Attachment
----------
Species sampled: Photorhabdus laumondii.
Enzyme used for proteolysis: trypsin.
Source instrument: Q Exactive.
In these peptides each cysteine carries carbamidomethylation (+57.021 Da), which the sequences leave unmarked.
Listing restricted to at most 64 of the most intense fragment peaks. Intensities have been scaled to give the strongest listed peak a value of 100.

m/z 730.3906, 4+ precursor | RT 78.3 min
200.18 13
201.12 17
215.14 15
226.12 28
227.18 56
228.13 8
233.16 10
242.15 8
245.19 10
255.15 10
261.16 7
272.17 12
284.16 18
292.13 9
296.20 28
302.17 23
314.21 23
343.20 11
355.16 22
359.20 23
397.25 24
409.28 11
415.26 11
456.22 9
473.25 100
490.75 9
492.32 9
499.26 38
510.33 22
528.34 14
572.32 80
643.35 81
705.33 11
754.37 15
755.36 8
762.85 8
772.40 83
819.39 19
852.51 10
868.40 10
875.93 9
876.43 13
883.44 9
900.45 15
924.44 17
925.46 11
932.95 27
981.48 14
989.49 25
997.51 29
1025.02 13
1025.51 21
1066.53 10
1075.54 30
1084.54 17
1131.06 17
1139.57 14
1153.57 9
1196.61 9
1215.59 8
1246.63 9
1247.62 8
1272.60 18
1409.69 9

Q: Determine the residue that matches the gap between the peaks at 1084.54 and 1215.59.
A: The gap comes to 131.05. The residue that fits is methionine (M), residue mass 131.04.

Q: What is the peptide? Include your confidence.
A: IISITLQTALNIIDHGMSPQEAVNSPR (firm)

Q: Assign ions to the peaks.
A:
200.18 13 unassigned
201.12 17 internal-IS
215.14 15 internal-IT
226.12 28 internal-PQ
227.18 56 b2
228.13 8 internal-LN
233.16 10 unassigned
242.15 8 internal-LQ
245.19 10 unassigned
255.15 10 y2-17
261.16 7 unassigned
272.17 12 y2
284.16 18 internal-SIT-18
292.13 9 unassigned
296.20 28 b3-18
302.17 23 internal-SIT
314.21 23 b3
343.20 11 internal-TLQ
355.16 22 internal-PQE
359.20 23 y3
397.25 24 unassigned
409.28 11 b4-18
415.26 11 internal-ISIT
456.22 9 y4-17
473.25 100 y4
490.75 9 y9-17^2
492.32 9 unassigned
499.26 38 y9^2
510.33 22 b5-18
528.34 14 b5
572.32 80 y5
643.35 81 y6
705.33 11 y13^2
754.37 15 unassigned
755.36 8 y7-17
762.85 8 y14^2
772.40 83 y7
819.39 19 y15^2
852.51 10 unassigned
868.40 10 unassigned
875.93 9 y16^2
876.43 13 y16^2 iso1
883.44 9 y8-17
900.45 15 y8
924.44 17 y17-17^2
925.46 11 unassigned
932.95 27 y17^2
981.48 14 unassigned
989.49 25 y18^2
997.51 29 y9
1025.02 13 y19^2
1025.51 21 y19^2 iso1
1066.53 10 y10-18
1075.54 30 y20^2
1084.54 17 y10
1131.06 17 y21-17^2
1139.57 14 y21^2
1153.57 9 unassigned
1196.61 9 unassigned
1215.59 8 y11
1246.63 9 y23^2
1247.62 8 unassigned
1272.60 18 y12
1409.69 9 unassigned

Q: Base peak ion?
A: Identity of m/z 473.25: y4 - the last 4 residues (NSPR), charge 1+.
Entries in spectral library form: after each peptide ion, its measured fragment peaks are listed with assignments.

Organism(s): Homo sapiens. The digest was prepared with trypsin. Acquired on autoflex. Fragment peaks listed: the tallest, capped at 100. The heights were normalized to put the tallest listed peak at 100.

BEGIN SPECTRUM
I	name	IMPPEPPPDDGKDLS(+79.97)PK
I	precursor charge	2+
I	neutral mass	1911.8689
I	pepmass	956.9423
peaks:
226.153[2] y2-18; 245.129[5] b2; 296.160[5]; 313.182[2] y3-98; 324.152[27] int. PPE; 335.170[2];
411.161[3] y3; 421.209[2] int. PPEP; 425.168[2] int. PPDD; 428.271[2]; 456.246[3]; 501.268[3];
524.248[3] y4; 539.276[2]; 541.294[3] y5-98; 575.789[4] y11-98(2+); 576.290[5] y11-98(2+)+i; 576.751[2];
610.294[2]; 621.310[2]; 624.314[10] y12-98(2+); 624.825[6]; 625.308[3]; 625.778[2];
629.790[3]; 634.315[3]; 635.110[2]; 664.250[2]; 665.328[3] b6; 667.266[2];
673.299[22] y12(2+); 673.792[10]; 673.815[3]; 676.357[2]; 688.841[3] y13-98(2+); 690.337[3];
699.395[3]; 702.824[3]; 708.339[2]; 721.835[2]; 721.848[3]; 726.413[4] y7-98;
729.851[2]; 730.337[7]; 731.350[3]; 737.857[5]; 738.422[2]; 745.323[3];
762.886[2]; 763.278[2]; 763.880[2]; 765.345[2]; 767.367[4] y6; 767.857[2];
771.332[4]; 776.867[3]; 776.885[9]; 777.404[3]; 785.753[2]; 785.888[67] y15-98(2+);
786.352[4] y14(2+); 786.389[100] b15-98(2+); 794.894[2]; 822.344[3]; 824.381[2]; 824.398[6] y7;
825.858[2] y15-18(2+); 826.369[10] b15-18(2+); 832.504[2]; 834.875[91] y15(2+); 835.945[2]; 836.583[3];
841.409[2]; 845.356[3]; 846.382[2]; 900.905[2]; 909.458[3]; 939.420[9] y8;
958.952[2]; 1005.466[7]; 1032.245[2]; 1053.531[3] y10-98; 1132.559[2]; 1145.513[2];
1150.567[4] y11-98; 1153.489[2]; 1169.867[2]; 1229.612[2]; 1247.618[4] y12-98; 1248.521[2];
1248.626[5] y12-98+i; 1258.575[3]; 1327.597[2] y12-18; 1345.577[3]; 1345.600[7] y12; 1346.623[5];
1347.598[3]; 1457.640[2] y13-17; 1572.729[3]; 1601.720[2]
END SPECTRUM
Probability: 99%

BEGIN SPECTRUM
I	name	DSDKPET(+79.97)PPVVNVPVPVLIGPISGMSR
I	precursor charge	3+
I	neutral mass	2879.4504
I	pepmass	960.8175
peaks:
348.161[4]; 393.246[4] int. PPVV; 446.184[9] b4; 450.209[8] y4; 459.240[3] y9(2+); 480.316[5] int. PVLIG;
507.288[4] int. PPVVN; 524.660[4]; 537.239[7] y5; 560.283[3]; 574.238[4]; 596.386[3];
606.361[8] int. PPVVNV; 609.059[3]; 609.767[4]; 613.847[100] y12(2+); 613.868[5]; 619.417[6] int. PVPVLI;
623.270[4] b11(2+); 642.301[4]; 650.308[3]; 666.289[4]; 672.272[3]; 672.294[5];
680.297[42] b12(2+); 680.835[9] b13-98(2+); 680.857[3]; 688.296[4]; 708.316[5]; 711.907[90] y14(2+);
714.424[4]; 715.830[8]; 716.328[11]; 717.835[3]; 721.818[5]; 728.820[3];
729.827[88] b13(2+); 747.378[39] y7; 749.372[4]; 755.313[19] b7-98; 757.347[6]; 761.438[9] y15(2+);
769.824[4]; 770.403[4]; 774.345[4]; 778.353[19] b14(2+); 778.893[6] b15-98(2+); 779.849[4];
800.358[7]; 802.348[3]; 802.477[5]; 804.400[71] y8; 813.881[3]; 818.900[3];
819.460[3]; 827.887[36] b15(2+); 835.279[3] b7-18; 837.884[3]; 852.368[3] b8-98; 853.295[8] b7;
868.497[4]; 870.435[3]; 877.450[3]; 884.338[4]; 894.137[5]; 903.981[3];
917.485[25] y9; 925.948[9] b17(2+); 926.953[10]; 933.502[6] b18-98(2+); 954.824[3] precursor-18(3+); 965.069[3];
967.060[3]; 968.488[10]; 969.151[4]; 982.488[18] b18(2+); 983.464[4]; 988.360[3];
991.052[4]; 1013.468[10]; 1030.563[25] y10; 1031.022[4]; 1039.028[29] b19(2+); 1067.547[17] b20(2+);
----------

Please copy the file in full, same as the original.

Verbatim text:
Species sampled: Photorhabdus laumondii.
Enzyme used for proteolysis: trypsin.
Source instrument: Q Exactive.
In these peptides each cysteine carries carbamidomethylation (+57.021 Da), which the sequences leave unmarked.
Listing restricted to at most 64 of the most intense fragment peaks. Intensities have been scaled to give the strongest listed peak a value of 100.

m/z 730.3906, 4+ precursor | RT 78.3 min
200.18 13
201.12 17
215.14 15
226.12 28
227.18 56
228.13 8
233.16 10
242.15 8
245.19 10
255.15 10
261.16 7
272.17 12
284.16 18
292.13 9
296.20 28
302.17 23
314.21 23
343.20 11
355.16 22
359.20 23
397.25 24
409.28 11
415.26 11
456.22 9
473.25 100
490.75 9
492.32 9
499.26 38
510.33 22
528.34 14
572.32 80
643.35 81
705.33 11
754.37 15
755.36 8
762.85 8
772.40 83
819.39 19
852.51 10
868.40 10
875.93 9
876.43 13
883.44 9
900.45 15
924.44 17
925.46 11
932.95 27
981.48 14
989.49 25
997.51 29
1025.02 13
1025.51 21
1066.53 10
1075.54 30
1084.54 17
1131.06 17
1139.57 14
1153.57 9
1196.61 9
1215.59 8
1246.63 9
1247.62 8
1272.60 18
1409.69 9

Q: Determine the residue that matches the gap between the peaks at 1084.54 and 1215.59.
A: The gap comes to 131.05. The residue that fits is methionine (M), residue mass 131.04.

Q: What is the peptide? Include your confidence.
A: IISITLQTALNIIDHGMSPQEAVNSPR (firm)

Q: Assign ions to the peaks.
A:
200.18 13 unassigned
201.12 17 internal-IS
215.14 15 internal-IT
226.12 28 internal-PQ
227.18 56 b2
228.13 8 internal-LN
233.16 10 unassigned
242.15 8 internal-LQ
245.19 10 unassigned
255.15 10 y2-17
261.16 7 unassigned
272.17 12 y2
284.16 18 internal-SIT-18
292.13 9 unassigned
296.20 28 b3-18
302.17 23 internal-SIT
314.21 23 b3
343.20 11 internal-TLQ
355.16 22 internal-PQE
359.20 23 y3
397.25 24 unassigned
409.28 11 b4-18
415.26 11 internal-ISIT
456.22 9 y4-17
473.25 100 y4
490.75 9 y9-17^2
492.32 9 unassigned
499.26 38 y9^2
510.33 22 b5-18
528.34 14 b5
572.32 80 y5
643.35 81 y6
705.33 11 y13^2
754.37 15 unassigned
755.36 8 y7-17
762.85 8 y14^2
772.40 83 y7
819.39 19 y15^2
852.51 10 unassigned
868.40 10 unassigned
875.93 9 y16^2
876.43 13 y16^2 iso1
883.44 9 y8-17
900.45 15 y8
924.44 17 y17-17^2
925.46 11 unassigned
932.95 27 y17^2
981.48 14 unassigned
989.49 25 y18^2
997.51 29 y9
1025.02 13 y19^2
1025.51 21 y19^2 iso1
1066.53 10 y10-18
1075.54 30 y20^2
1084.54 17 y10
1131.06 17 y21-17^2
1139.57 14 y21^2
1153.57 9 unassigned
1196.61 9 unassigned
1215.59 8 y11
1246.63 9 y23^2
1247.62 8 unassigned
1272.60 18 y12
1409.69 9 unassigned

Q: Base peak ion?
A: Identity of m/z 473.25: y4 - the last 4 residues (NSPR), charge 1+.
Entries in spectral library form: after each peptide ion, its measured fragment peaks are listed with assignments.

Organism(s): Homo sapiens. The digest was prepared with trypsin. Acquired on autoflex. Fragment peaks listed: the tallest, capped at 100. The heights were normalized to put the tallest listed peak at 100.

BEGIN SPECTRUM
I	name	IMPPEPPPDDGKDLS(+79.97)PK
I	precursor charge	2+
I	neutral mass	1911.8689
I	pepmass	956.9423
peaks:
226.153[2] y2-18; 245.129[5] b2; 296.160[5]; 313.182[2] y3-98; 324.152[27] int. PPE; 335.170[2];
411.161[3] y3; 421.209[2] int. PPEP; 425.168[2] int. PPDD; 428.271[2]; 456.246[3]; 501.268[3];
524.248[3] y4; 539.276[2]; 541.294[3] y5-98; 575.789[4] y11-98(2+); 576.290[5] y11-98(2+)+i; 576.751[2];
610.294[2]; 621.310[2]; 624.314[10] y12-98(2+); 624.825[6]; 625.308[3]; 625.778[2];
629.790[3]; 634.315[3]; 635.110[2]; 664.250[2]; 665.328[3] b6; 667.266[2];
673.299[22] y12(2+); 673.792[10]; 673.815[3]; 676.357[2]; 688.841[3] y13-98(2+); 690.337[3];
699.395[3]; 702.824[3]; 708.339[2]; 721.835[2]; 721.848[3]; 726.413[4] y7-98;
729.851[2]; 730.337[7]; 731.350[3]; 737.857[5]; 738.422[2]; 745.323[3];
762.886[2]; 763.278[2]; 763.880[2]; 765.345[2]; 767.367[4] y6; 767.857[2];
771.332[4]; 776.867[3]; 776.885[9]; 777.404[3]; 785.753[2]; 785.888[67] y15-98(2+);
786.352[4] y14(2+); 786.389[100] b15-98(2+); 794.894[2]; 822.344[3]; 824.381[2]; 824.398[6] y7;
825.858[2] y15-18(2+); 826.369[10] b15-18(2+); 832.504[2]; 834.875[91] y15(2+); 835.945[2]; 836.583[3];
841.409[2]; 845.356[3]; 846.382[2]; 900.905[2]; 909.458[3]; 939.420[9] y8;
958.952[2]; 1005.466[7]; 1032.245[2]; 1053.531[3] y10-98; 1132.559[2]; 1145.513[2];
1150.567[4] y11-98; 1153.489[2]; 1169.867[2]; 1229.612[2]; 1247.618[4] y12-98; 1248.521[2];
1248.626[5] y12-98+i; 1258.575[3]; 1327.597[2] y12-18; 1345.577[3]; 1345.600[7] y12; 1346.623[5];
1347.598[3]; 1457.640[2] y13-17; 1572.729[3]; 1601.720[2]
END SPECTRUM
Probability: 99%

BEGIN SPECTRUM
I	name	DSDKPET(+79.97)PPVVNVPVPVLIGPISGMSR
I	precursor charge	3+
I	neutral mass	2879.4504
I	pepmass	960.8175
peaks:
348.161[4]; 393.246[4] int. PPVV; 446.184[9] b4; 450.209[8] y4; 459.240[3] y9(2+); 480.316[5] int. PVLIG;
507.288[4] int. PPVVN; 524.660[4]; 537.239[7] y5; 560.283[3]; 574.238[4]; 596.386[3];
606.361[8] int. PPVVNV; 609.059[3]; 609.767[4]; 613.847[100] y12(2+); 613.868[5]; 619.417[6] int. PVPVLI;
623.270[4] b11(2+); 642.301[4]; 650.308[3]; 666.289[4]; 672.272[3]; 672.294[5];
680.297[42] b12(2+); 680.835[9] b13-98(2+); 680.857[3]; 688.296[4]; 708.316[5]; 711.907[90] y14(2+);
714.424[4]; 715.830[8]; 716.328[11]; 717.835[3]; 721.818[5]; 728.820[3];
729.827[88] b13(2+); 747.378[39] y7; 749.372[4]; 755.313[19] b7-98; 757.347[6]; 761.438[9] y15(2+);
769.824[4]; 770.403[4]; 774.345[4]; 778.353[19] b14(2+); 778.893[6] b15-98(2+); 779.849[4];
800.358[7]; 802.348[3]; 802.477[5]; 804.400[71] y8; 813.881[3]; 818.900[3];
819.460[3]; 827.887[36] b15(2+); 835.279[3] b7-18; 837.884[3]; 852.368[3] b8-98; 853.295[8] b7;
868.497[4]; 870.435[3]; 877.450[3]; 884.338[4]; 894.137[5]; 903.981[3];
917.485[25] y9; 925.948[9] b17(2+); 926.953[10]; 933.502[6] b18-98(2+); 954.824[3] precursor-18(3+); 965.069[3];
967.060[3]; 968.488[10]; 969.151[4]; 982.488[18] b18(2+); 983.464[4]; 988.360[3];
991.052[4]; 1013.468[10]; 1030.563[25] y10; 1031.022[4]; 1039.028[29] b19(2+); 1067.547[17] b20(2+);